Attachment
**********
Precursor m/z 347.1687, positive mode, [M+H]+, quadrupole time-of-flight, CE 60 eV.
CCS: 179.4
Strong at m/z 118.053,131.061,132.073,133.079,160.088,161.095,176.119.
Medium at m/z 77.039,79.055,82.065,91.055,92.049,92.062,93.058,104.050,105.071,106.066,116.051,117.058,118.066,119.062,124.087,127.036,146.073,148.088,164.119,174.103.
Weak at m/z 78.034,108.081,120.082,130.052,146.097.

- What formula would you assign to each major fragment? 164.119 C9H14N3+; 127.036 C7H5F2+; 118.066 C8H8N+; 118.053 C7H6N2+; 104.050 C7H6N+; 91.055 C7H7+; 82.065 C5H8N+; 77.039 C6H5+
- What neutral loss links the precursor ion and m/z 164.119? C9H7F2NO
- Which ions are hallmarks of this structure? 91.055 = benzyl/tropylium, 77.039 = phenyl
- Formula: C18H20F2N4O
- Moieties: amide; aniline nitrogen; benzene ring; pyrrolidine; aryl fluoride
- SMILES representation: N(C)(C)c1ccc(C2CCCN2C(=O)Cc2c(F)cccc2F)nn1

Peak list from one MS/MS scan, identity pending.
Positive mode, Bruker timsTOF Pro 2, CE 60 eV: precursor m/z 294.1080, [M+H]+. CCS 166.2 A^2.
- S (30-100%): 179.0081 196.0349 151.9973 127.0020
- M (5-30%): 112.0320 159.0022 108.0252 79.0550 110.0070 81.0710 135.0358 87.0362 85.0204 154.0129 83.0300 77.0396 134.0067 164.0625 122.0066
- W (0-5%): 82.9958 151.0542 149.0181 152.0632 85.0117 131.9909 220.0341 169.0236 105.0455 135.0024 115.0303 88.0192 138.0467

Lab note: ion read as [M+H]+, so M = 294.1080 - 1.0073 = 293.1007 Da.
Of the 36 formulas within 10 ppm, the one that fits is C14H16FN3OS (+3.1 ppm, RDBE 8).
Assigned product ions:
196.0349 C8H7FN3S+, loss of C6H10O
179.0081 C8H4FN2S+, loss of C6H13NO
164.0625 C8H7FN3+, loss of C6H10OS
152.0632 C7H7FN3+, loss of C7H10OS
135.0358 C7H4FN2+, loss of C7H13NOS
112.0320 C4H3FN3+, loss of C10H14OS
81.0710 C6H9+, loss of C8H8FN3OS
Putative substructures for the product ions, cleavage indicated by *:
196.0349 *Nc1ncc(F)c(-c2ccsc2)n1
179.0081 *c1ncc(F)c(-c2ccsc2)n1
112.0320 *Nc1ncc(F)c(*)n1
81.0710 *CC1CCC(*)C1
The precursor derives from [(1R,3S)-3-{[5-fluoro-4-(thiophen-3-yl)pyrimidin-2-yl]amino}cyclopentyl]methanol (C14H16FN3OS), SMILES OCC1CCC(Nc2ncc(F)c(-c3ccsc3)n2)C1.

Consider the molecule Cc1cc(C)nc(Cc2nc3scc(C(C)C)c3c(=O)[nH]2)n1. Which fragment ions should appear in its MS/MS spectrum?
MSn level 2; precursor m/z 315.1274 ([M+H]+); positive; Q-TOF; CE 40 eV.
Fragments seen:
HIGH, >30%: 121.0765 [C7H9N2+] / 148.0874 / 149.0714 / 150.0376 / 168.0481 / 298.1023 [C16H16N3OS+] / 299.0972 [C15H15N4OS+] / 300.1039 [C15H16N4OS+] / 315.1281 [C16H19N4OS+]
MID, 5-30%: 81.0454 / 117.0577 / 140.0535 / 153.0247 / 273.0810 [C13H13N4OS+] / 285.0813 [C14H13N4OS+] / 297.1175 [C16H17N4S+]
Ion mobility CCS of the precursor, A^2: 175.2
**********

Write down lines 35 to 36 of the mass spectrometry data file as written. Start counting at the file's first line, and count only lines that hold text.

Fragments seen:
HIGH, >30%: 121.0765 [C7H9N2+] / 148.0874 / 149.0714 / 150.0376 / 168.0481 / 298.1023 [C16H16N3OS+] / 299.0972 [C15H15N4OS+] / 300.1039 [C15H16N4OS+] / 315.1281 [C16H19N4OS+]